Dummy Cakes

Decorating By cgm_cakes Updated 29 Jan 2010 , 3:18am by Superbecky79

cgm_cakes Posted 21 Jan 2010 , 6:27pm
post #1 of 16

I want to practice some wedding cake designs but have never used a fake cake before. Do I cover the styrofoam with a crusting buttercream then apply the fondant (just like it was a real cake)?

Sorry if this is a simplistically stupid question, I just wanted to make sure.

Thanks. icon_redface.gif

15 replies
bashini Posted 21 Jan 2010 , 6:45pm
post #2 of 16

Hi there, you can apply shortening, piping gel or water on the dummy and cover it with fondant. icon_smile.gif

HarleyDee Posted 21 Jan 2010 , 6:48pm
post #3 of 16

If you're covering with fondant, you don't have to put buttercream under it first, UNLESS you just want to practice. Otherwise you can just spray it with a water bottle or apply a thin layer of piping gel, and the fondant will stick.

greengyrl26 Posted 21 Jan 2010 , 6:55pm
post #4 of 16

Yep, I'm working on some practice dummy cakes right now. Just lightly wet the styrofoam & apply your fondant. Works like a charm. icon_wink.gif

CiNoRi Posted 21 Jan 2010 , 7:05pm
post #5 of 16

Also you might want to lightly sand down the edges of the dummy.... normally the dummies come with sharp edges... this can cause the fondant to tear.

Marianna46 Posted 21 Jan 2010 , 7:15pm
post #6 of 16

Great suggestion, Erica. I've had it happen to me at the worst possible time -- when the dummy was the bottom layer for a birthday cake. Thanx.

bashini Posted 21 Jan 2010 , 7:19pm
post #7 of 16

There are two kinds of dummies. One is sharp edged dummies like CiNoRi mentioned above which are used for royal icing and the other one is round edged dummies which are for fondant. icon_smile.gif

greengyrl26 Posted 21 Jan 2010 , 7:38pm
post #8 of 16
Quote:
Originally Posted by bashini

There are two kinds of dummies. One is sharp edged dummies like CiNoRi mentioned above which are used for royal icing and the other one is round edged dummies which are for fondant. icon_smile.gif




Yes. Mine are rounded edges, and I've never had a problem with my fondant tearing. I think I ordered them from Taylor Foam? Maybe? My husband is the R&D in our operation, so maybe he got them from somewhere else...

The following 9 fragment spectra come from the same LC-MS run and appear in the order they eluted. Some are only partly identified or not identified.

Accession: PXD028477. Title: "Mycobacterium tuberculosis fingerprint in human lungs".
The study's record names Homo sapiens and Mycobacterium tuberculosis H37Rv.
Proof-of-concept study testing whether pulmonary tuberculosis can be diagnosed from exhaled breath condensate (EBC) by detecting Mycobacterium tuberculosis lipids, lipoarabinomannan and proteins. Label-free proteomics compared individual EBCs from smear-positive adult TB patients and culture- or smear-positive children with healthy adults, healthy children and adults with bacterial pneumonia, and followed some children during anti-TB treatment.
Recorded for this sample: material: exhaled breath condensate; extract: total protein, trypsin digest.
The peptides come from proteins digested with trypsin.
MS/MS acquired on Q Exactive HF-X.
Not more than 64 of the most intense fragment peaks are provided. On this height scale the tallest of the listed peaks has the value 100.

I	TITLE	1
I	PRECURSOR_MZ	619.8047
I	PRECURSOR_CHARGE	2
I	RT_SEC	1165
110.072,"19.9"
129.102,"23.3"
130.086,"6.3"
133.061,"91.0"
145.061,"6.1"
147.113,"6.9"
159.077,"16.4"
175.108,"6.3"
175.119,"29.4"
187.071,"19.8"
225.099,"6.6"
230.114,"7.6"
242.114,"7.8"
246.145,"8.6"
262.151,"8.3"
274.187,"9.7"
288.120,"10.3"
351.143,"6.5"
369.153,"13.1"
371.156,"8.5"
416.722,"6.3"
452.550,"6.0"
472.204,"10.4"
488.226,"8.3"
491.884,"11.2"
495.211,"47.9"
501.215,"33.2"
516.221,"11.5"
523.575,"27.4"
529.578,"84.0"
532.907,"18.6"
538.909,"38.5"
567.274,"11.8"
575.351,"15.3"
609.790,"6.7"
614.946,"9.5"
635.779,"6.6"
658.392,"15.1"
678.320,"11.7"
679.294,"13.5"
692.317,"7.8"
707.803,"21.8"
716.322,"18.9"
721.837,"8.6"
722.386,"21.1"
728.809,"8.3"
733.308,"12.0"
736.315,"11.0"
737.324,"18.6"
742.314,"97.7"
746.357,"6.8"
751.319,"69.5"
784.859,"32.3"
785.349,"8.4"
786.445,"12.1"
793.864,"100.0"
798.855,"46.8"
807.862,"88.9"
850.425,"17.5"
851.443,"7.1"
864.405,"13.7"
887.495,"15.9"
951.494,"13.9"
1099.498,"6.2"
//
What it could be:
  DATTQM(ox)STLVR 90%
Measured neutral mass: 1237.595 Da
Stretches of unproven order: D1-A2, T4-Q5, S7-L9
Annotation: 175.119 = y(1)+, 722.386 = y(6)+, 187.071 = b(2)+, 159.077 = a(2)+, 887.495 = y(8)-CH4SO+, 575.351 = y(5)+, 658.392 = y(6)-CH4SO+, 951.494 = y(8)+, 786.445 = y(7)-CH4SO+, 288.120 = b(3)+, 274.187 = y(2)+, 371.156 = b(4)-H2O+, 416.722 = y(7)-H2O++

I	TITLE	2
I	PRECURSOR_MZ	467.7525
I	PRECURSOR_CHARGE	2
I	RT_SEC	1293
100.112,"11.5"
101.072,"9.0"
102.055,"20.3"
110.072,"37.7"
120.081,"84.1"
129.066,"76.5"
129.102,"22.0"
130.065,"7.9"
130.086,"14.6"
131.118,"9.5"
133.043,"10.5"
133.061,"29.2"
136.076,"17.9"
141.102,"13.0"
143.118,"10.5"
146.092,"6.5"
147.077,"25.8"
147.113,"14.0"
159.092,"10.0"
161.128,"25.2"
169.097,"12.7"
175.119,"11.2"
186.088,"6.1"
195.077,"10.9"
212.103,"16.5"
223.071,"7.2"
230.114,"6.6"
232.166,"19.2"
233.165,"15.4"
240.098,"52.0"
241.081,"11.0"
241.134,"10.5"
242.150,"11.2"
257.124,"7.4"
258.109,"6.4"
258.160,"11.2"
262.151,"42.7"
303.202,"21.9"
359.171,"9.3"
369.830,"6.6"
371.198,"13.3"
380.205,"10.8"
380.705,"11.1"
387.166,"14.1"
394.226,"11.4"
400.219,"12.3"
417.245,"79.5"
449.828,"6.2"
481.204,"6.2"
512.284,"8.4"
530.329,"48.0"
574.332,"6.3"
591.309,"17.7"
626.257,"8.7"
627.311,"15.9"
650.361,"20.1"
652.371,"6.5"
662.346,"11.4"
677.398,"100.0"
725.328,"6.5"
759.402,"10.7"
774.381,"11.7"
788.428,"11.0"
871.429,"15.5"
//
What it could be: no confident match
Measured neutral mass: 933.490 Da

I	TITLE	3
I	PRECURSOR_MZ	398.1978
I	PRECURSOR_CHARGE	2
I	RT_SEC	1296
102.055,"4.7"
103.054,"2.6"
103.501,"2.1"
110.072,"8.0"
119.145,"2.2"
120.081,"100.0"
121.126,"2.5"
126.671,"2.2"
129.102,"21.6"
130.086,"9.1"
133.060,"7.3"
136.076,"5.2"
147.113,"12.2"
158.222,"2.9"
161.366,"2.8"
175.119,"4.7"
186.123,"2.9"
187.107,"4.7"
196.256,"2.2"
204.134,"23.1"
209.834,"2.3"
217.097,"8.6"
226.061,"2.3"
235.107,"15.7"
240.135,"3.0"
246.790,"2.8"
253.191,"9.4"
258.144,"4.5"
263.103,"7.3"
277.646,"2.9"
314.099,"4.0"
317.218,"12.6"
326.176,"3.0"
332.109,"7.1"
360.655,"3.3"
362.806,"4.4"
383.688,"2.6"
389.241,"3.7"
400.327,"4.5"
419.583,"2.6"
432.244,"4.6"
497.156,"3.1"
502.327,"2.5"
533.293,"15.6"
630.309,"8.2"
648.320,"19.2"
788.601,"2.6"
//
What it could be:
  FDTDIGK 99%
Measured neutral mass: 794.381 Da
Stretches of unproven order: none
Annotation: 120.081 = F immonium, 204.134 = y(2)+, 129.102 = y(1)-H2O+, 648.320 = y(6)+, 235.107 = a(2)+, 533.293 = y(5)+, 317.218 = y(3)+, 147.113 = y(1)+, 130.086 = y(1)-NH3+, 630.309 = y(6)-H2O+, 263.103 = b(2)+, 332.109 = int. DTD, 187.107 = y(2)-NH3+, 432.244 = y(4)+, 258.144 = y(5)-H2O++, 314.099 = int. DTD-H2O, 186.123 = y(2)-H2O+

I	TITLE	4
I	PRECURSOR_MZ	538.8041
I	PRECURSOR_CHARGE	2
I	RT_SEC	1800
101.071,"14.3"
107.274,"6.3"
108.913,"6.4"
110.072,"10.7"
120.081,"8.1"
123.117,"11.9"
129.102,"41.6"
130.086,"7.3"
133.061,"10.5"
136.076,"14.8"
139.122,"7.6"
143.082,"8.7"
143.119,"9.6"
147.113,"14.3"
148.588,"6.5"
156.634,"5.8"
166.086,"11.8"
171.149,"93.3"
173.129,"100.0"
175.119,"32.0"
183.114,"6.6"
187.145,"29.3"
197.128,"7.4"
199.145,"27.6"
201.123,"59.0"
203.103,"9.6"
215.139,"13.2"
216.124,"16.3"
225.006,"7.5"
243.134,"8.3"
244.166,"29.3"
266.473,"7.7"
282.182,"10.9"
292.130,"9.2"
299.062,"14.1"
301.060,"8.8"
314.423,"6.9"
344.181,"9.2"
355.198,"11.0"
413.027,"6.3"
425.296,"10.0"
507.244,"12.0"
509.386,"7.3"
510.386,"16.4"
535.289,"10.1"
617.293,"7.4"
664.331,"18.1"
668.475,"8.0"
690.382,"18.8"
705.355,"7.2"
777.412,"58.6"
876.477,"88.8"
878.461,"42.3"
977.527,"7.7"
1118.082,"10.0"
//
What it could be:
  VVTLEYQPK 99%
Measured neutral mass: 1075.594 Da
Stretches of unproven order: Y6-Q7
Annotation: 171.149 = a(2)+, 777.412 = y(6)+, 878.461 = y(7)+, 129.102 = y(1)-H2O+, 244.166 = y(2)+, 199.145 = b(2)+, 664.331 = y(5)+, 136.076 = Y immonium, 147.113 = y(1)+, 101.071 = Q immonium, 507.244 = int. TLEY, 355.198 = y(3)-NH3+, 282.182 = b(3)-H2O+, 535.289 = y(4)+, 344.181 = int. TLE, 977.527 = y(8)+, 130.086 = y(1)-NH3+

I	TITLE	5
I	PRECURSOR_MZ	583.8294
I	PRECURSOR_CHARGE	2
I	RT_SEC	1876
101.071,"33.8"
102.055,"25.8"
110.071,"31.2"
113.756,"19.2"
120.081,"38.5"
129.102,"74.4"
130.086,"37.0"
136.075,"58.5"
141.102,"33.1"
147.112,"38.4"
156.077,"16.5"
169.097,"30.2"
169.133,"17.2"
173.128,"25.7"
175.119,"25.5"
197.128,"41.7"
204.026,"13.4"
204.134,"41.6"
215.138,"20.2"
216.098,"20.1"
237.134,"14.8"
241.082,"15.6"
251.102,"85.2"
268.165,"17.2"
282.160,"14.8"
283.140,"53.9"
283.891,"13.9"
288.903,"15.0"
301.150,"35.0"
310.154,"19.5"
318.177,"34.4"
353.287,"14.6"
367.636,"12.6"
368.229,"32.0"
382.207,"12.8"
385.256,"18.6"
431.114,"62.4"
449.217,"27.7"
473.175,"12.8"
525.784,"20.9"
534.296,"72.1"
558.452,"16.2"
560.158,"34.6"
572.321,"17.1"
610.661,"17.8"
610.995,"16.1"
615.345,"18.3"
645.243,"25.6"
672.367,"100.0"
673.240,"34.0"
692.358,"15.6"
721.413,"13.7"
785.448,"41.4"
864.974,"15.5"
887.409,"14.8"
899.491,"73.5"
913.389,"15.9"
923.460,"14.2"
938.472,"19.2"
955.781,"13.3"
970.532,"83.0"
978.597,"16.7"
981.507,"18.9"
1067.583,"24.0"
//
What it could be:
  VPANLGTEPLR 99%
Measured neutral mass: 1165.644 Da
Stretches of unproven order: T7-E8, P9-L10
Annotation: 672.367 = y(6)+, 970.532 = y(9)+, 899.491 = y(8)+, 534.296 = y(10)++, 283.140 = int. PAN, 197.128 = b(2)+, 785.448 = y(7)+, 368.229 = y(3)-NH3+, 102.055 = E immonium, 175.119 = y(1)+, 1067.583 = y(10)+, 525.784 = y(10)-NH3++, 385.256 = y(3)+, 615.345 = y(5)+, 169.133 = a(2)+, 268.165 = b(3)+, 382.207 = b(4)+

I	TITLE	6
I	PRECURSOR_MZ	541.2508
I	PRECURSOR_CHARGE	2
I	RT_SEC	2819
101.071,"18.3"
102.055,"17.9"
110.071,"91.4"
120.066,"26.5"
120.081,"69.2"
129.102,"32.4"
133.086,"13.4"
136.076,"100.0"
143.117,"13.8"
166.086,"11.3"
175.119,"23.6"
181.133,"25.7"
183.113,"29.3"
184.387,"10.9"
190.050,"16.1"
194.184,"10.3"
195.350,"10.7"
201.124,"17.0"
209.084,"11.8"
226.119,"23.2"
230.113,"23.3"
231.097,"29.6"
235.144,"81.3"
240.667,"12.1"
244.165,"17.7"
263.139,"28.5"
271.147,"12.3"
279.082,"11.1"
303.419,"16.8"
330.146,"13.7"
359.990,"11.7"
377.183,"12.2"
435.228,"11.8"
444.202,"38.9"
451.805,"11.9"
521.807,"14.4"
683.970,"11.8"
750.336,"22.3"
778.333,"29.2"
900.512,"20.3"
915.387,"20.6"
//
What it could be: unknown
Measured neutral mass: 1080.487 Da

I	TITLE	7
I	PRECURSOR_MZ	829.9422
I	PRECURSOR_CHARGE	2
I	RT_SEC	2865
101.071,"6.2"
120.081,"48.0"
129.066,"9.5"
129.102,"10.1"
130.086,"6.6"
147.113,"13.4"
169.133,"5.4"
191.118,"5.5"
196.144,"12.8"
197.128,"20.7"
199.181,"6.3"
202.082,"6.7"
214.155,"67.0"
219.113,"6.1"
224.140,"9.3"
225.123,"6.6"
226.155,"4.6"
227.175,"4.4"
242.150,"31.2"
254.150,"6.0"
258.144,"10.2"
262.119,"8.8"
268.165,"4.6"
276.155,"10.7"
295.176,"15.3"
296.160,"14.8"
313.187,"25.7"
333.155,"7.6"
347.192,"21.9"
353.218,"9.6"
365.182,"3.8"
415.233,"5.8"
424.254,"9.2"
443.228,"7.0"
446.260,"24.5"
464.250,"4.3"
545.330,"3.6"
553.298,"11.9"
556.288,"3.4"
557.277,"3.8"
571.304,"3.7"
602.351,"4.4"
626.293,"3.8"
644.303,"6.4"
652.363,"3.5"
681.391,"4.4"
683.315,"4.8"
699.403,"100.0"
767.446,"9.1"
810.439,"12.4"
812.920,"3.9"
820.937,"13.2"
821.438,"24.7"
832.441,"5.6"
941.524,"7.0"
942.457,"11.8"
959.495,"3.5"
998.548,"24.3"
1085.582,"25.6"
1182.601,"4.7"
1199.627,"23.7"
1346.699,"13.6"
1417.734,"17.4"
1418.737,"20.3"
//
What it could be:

marzipandoll Posted 21 Jan 2010 , 9:56pm
post #9 of 16

Glad to see this. I never used a dummy before, but guess what! I am expecting my first ones in the mail and I got the rounded edges too the sharp ones didn't look good to me. I was thinking shortening under fondant, but never knew water spray works as well?!?! How cool! Thanks!

icingimages Posted 21 Jan 2010 , 10:11pm
post #10 of 16

If you have straight edged dummies and want to use them with fondant, just take a fondant rolling pin and rub the edges down, this will take the sharp edge off of it for use with fondant

FromScratch Posted 21 Jan 2010 , 10:49pm
post #11 of 16

I use the sharp edged ones for fondant. Since my fondant cakes all have sharp edges I want the dummies to have the same. Just roll the sharp edge on the counter or buff it slighly with a fresh emory board. icon_smile.gif

cgm_cakes Posted 28 Jan 2010 , 10:41pm
post #12 of 16

Thanks for all the great ideas. I think I'm going to practise this weekend. I never even thought of the sharp edges. Great advice as usual!

Donnabugg Posted 29 Jan 2010 , 2:36am
post #13 of 16

Ahhh...cake dummies, the bain of my existence! lol

Donnabugg Posted 29 Jan 2010 , 2:46am
post #14 of 16

Ahhh...cake dummies, the bain of my existence! lol

gmorriello Posted 29 Jan 2010 , 3:13am
post #15 of 16

What great tips! I just did my first dummy cake and used the Wilton crisco frosting (so no spoiling) underneath. Who would have though spray with water bottle.....I can't wait to try it!

Superbecky79 Posted 29 Jan 2010 , 3:18am
post #16 of 16

How smooth are dummy cakes? How do you clean them?

Thank you!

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